And, while appellants say in their bill that they were mistaken in the legal effect of the instrument they executed, it does not appear from such facts as they allege that they were mistaken, or that the representation that it would not deprive them of the right to prosecute their claim against the cab company was false. The paper itself is not before us, and we cannot therefore construe it, but, if it has the effect which the appellants say it has, it operates as a covenant on their part not to sue the Traverses for their injuries arising out of the collision. The effect of such an agreement would be to release the taxicab company also, in the event, and only in the event, that some tortious act on the part of the Traverses contributed to the accident in which Mrs. Elling was injured. If it did so contribute, then, under the case of Lanasa v. Boggs, 159 Md. 311, 151 A. 21, the covenant not to sue the Traverses releases it. If it did not so contribute, and the accident was occasioned solely by the tort of the taxicab company, it had no such effect, for the doctrine that the release of one joint tortfeaser releases all has no application unless there is a joint tort. If, therefore, Mitnick was right when he said that the Traverses were not in fault, and Hamm was right when he was of the opinion that the taxicab company was in fault, the statement that the agreement would not affect complainants' rights against the cab company was true. Yet there is not a word in the bill from which it can be inferred that the accident was caused by the joint tort of the Traverses and the taxicab company, but, on the contrary, such inferences as it permits are that it was caused by the fault of the taxicab company. The plea filed by the taxicab company to the suits against it recites that, prior to the institution of the suits, the complainants "made claim against" it and Hansel Travers for the "same tort," and that that claim was settled against Travers for one hundred dollars. If that were true, and the settlement was for the same tort, it would, under Lanasa v. Beggs, supra, have released the taxicab company, but, as stated, the only inference that the bill permits is that it is not true, but that the payment made by the Traverses was not to satisfy a claim for injuries caused by their tort.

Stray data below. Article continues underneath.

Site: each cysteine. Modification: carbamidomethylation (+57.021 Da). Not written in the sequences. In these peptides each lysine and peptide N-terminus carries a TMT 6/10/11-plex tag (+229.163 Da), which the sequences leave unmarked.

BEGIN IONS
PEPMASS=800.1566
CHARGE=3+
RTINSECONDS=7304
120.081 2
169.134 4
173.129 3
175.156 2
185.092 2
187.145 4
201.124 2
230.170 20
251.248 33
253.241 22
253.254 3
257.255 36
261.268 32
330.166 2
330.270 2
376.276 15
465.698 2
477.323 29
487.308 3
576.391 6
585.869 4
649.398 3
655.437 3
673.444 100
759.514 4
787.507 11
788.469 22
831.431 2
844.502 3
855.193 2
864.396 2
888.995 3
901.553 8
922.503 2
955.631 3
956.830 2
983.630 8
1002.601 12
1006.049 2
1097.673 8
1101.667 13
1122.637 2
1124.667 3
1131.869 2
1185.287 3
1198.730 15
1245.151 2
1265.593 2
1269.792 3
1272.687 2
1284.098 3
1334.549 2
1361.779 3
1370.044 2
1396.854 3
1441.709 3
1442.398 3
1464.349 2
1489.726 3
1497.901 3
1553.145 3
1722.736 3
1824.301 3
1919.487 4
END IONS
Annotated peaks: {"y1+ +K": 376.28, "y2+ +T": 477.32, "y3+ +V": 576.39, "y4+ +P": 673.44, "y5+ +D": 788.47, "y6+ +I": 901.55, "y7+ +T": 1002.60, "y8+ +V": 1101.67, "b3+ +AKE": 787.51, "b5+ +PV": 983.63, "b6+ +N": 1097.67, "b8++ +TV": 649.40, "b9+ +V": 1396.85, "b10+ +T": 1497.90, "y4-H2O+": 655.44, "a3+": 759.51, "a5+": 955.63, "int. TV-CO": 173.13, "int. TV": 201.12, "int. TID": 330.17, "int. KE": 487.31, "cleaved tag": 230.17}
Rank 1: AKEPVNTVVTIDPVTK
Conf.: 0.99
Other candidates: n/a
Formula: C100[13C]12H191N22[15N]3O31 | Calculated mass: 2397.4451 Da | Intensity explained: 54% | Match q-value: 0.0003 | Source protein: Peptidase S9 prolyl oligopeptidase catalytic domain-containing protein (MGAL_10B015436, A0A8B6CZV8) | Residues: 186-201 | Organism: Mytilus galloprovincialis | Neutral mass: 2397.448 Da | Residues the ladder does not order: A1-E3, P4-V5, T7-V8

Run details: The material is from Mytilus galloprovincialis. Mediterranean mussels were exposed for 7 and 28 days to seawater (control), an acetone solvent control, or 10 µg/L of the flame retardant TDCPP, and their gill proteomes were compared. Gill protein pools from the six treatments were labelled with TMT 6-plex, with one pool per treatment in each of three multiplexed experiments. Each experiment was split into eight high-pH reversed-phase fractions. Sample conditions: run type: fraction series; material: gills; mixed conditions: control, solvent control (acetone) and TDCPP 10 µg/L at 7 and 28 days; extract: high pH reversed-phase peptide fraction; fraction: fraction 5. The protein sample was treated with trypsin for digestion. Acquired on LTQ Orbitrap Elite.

The case was argued in this court upon the theory that the appellants were induced to execute an instrument surrendering valuable rights and privileges by false and material representations as to its legal import and effect, made under such circumstances as entitled them to rely upon the truth of such representations. But the bill and the argument in this court are two quite different things, which have little apparent relation to each other. Much is said in the bill of the effect which Mitnick's statement of the law had upon Hamm, attorney for the appellants, but nothing is said of the effect of Hamm's statements or Mitnick's statements upon the appellants. From the uncertain and groping averments of the bill, several conjectural inferences may be drawn, no one of which is stated with the certainty required by equity pleading. It may be conjectured that the agreement was executed as the result of collusion, for on its face it seems improbable that a woman, who had been so badly injured that she may be compelled to wear for the rest of her life a steel brace to hold her head in place, would accept one hundred dollars in full compensation for her injuries, and it could have been inferred, too, that two practicing lawyers would not have ignored a legal principle which had been so recently restated, when they could have informed themselves of the state of the law by reference to sources readily and easily available to the profession. It might be inferred, also, that Hamm, although negligent in failing to inform himself of the law, nevertheless, in good faith, felt that he could rely upon Mitnick's statement as to what it was, because the nature of his (Mitnick's) employment was such as to make him familiar with the law of torts. Or, it might be possibly inferred that neither Mitnick nor Hamm knew what the law was, and that both acted in good faith in the mistaken belief that the covenant not to sue the Traverses did not affect appellants' claims against the taxicab company.